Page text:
Purchase this article with an account.
Imran Yusuf, Timothy Fung, Stuart N Peirson, Chetan K Patel; Artificial Iris Implants for Aniridia & Oculocutaneous Albinism: Does Near Infra-Red Light Transmission Risk Retinal Phototoxicity?. Invest. Ophthalmol. Vis. Sci. 2014;55(13):3786.
Download citation file:
© ARVO (1962-2015); The Authors (2016-present)
Artificial iris implants for traumatic or congenital aniridia and oculocutaneous albinism aim to restore iridocosmesis and the light occlusive properties of the absent or deficient anatomical iris. The native human iris serves an important function in protecting the posterior segment from retinal hazard light (400-1400nm). Artificial iris implants must replicate this photoprotective function across the retinal hazard range. The occlusive properties of clinically available artificial iris implants are unknown. This study aimed to evaluate light transmission through clinically used artificial iris implants.
Spectral transmission was recorded across five Morcher BDI (67B/67F/67G/67L/68/94A) and two Dr Schmidt Artificial Iris implants using broad-spectrum and NIR LED light sources and a spectroradiometer. Near-infrared (NIR) light as a percentage of total retinal incident light was calculated in actual daylight, incandescent and fluorescent light environments to simulate retinal exposure through each aniridia implant.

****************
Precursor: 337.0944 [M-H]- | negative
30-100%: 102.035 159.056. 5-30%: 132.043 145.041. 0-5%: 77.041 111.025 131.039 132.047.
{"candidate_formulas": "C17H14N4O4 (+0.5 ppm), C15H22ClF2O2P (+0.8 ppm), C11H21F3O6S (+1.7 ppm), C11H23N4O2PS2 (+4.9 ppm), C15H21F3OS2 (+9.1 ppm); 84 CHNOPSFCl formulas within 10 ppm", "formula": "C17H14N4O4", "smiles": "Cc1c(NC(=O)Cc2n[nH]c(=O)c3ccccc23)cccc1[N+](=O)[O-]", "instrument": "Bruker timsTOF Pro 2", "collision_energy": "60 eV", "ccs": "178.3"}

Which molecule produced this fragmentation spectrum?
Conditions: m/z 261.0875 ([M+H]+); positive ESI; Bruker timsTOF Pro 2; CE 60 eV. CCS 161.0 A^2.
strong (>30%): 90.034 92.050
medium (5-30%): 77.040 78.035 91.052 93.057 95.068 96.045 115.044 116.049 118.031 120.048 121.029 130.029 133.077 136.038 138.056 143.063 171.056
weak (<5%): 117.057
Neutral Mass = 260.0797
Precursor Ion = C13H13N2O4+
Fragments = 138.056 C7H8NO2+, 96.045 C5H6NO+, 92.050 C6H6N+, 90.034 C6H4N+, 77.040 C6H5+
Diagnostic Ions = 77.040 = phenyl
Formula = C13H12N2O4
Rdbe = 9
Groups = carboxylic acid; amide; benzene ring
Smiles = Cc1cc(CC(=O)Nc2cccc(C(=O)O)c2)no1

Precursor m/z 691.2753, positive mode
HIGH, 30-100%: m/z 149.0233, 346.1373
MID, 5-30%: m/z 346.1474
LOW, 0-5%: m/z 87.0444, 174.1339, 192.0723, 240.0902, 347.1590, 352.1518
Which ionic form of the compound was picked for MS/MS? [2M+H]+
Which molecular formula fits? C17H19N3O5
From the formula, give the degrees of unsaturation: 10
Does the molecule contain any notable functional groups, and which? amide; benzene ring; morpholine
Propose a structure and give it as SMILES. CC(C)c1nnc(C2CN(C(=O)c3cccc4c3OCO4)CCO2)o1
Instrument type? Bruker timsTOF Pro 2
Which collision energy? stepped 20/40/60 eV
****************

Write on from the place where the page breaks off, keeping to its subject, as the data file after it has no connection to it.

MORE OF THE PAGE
Dr Schmidt’s Artificial Iris demonstrated occlusion of all wavelengths of light. All Morcher BDI iris implants demonstrated high levels of NIR transmission across the black iris interface, accounting for up to 82% of total retinal incident light in incandescent environments.
Morcher BDI iris implants transmit high-levels of near infra-red light (700-1400nm) within the retinal hazard range. This may risk long-term retinal photochemical toxicity across the life of the implant. Dr Schmidt’s Artificial Iris implants may offer improved safety and efficacy for functional iris restoration in this patient group.
This PDF is available to Subscribers Only